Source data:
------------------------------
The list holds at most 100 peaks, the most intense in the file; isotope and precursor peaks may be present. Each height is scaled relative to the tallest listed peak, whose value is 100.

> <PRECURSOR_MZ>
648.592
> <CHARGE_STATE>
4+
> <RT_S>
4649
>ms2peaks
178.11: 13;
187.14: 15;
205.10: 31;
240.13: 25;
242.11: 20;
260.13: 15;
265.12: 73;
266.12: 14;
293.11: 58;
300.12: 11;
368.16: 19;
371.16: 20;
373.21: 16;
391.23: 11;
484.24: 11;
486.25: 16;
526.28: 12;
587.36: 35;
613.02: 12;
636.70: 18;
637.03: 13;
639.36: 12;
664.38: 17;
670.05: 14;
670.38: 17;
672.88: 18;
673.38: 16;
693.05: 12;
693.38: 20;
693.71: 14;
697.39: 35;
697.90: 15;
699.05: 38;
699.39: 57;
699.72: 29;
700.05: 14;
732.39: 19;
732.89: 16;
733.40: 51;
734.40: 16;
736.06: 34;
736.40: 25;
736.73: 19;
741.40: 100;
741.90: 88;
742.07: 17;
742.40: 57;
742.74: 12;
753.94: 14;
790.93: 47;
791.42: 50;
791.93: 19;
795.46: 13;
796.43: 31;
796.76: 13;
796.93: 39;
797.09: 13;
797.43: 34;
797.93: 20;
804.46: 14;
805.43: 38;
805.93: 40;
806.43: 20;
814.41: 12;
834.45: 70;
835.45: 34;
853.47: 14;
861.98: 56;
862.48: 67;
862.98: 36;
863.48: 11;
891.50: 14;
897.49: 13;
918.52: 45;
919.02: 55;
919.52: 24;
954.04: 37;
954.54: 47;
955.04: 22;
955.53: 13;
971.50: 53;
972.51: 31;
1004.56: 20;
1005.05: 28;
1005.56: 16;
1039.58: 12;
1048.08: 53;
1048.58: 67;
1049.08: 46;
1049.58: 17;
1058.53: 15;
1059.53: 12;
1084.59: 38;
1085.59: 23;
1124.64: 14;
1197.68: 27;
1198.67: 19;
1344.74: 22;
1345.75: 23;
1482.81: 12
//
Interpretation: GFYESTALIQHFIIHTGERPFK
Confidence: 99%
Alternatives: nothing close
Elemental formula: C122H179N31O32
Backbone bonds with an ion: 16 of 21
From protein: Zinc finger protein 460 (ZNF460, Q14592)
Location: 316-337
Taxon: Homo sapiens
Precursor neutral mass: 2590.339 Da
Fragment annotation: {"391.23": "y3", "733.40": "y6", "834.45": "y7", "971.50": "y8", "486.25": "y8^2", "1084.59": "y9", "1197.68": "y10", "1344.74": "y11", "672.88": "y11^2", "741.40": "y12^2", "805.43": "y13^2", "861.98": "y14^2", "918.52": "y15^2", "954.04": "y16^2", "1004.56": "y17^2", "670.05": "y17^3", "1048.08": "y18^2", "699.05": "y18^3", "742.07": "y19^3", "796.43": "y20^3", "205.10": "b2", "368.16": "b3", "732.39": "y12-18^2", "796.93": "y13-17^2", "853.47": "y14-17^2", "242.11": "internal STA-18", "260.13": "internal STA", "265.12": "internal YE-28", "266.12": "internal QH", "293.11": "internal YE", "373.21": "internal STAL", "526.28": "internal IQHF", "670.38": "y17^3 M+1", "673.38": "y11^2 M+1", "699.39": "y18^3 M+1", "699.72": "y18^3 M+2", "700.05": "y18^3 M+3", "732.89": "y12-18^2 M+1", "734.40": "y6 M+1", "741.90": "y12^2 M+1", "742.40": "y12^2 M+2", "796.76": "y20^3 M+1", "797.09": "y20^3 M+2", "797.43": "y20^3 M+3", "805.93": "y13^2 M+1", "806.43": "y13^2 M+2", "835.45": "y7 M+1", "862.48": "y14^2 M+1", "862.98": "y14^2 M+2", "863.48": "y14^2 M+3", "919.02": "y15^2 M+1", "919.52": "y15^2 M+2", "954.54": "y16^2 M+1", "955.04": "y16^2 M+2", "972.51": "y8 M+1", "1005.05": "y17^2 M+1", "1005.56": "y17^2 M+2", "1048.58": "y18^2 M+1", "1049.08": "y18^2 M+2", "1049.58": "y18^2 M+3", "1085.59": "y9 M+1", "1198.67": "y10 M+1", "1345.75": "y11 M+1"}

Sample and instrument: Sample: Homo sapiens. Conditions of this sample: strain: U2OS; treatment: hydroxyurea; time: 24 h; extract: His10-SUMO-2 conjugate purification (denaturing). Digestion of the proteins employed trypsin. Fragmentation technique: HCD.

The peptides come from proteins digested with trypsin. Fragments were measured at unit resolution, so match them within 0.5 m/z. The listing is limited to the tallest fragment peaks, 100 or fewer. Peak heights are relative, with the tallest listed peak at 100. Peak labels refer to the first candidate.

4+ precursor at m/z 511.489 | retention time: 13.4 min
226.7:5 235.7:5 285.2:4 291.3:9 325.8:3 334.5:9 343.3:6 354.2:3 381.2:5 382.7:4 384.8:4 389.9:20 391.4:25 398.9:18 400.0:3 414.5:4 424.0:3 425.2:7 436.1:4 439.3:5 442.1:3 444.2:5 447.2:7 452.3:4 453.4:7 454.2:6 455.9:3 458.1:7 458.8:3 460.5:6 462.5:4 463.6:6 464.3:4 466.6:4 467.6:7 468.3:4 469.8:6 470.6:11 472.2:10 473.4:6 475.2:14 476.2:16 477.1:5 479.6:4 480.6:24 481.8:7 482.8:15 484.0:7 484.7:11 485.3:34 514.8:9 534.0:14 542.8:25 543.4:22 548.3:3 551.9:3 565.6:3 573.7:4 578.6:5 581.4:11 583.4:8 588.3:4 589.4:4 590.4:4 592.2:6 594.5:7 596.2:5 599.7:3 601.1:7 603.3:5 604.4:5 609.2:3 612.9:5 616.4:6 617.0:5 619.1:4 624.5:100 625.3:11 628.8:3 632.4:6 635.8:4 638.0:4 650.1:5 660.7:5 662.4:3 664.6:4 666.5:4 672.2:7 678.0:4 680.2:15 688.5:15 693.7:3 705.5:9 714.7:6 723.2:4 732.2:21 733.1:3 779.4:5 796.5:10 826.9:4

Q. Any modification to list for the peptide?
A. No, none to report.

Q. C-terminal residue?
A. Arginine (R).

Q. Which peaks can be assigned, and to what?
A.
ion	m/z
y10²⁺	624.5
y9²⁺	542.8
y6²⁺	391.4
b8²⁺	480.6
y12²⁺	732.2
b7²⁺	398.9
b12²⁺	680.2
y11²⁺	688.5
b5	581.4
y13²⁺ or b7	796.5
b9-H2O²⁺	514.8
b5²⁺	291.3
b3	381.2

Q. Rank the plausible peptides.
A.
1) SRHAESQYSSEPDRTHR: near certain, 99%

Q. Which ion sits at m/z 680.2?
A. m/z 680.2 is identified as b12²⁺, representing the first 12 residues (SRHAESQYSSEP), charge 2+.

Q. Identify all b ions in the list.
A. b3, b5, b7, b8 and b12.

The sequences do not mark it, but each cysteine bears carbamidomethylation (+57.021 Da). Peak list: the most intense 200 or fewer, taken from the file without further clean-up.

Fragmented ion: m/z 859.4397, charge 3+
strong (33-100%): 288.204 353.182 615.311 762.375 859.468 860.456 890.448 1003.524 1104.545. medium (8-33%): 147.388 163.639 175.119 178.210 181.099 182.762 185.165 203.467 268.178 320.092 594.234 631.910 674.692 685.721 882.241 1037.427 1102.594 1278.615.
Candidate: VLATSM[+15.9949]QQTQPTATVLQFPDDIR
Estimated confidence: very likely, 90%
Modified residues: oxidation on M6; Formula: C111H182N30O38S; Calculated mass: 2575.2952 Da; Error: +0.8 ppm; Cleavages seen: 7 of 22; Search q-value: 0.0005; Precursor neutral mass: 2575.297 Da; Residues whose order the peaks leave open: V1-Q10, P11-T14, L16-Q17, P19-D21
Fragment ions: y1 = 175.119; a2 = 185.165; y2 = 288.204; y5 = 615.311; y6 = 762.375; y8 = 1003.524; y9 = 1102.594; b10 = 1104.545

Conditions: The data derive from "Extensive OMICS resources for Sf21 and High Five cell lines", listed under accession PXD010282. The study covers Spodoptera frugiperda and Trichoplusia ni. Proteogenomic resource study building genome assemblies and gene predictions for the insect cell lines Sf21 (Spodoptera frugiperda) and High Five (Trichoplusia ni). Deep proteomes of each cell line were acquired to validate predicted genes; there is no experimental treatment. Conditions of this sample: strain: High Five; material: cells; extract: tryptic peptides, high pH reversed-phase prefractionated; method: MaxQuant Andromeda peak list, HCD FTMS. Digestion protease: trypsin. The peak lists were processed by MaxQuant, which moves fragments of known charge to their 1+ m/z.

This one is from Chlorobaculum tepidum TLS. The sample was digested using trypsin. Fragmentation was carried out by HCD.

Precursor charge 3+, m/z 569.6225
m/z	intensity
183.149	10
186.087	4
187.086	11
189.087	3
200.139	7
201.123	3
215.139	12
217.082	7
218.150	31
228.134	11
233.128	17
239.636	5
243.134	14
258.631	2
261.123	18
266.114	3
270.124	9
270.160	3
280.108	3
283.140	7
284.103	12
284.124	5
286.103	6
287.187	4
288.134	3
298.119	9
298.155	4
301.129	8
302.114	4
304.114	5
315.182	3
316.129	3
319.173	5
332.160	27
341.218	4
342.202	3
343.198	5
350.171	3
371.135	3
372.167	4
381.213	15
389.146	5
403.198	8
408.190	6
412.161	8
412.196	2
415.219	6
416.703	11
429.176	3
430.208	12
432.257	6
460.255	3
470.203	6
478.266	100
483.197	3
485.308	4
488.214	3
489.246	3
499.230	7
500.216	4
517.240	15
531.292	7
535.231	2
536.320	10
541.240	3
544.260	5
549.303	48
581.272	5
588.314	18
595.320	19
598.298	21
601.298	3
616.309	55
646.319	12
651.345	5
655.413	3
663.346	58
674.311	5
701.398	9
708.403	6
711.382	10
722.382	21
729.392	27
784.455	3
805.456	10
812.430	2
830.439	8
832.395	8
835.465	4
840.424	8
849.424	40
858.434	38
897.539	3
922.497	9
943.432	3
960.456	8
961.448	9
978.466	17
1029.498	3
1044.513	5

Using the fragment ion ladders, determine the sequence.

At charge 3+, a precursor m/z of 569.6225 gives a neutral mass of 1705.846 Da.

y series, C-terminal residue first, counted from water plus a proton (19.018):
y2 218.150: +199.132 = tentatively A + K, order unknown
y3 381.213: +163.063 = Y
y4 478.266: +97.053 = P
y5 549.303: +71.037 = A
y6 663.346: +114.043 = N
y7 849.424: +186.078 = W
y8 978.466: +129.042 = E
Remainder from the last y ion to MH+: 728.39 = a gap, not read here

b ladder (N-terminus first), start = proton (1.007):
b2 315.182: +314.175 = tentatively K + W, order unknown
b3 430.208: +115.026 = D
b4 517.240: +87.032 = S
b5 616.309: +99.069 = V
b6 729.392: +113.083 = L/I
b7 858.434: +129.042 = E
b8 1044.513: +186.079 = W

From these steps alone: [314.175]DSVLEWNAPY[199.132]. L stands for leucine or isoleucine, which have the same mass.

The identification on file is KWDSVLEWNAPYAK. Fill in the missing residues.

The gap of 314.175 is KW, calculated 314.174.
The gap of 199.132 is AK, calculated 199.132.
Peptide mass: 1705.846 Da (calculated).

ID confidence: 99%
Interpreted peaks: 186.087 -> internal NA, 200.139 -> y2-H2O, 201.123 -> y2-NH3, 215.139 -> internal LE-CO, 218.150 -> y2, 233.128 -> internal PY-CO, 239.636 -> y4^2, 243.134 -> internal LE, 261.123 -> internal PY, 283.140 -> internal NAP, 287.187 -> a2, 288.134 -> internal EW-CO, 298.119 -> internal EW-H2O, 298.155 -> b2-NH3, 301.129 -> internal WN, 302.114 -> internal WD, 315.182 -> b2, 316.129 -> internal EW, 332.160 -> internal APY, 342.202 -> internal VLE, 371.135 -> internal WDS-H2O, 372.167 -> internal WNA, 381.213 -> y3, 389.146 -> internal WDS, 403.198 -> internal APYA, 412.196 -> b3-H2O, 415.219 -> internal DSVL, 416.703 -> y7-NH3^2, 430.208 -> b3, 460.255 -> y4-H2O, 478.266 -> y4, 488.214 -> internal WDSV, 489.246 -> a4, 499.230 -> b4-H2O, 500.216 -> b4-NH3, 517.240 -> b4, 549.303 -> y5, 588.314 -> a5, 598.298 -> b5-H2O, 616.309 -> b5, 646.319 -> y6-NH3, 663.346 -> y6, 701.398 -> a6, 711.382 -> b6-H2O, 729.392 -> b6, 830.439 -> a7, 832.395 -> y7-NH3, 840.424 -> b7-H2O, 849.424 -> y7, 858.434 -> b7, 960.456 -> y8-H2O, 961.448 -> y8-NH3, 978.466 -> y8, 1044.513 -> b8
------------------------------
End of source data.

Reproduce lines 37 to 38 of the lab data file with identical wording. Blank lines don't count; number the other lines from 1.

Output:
693.38: 20;
693.71: 14;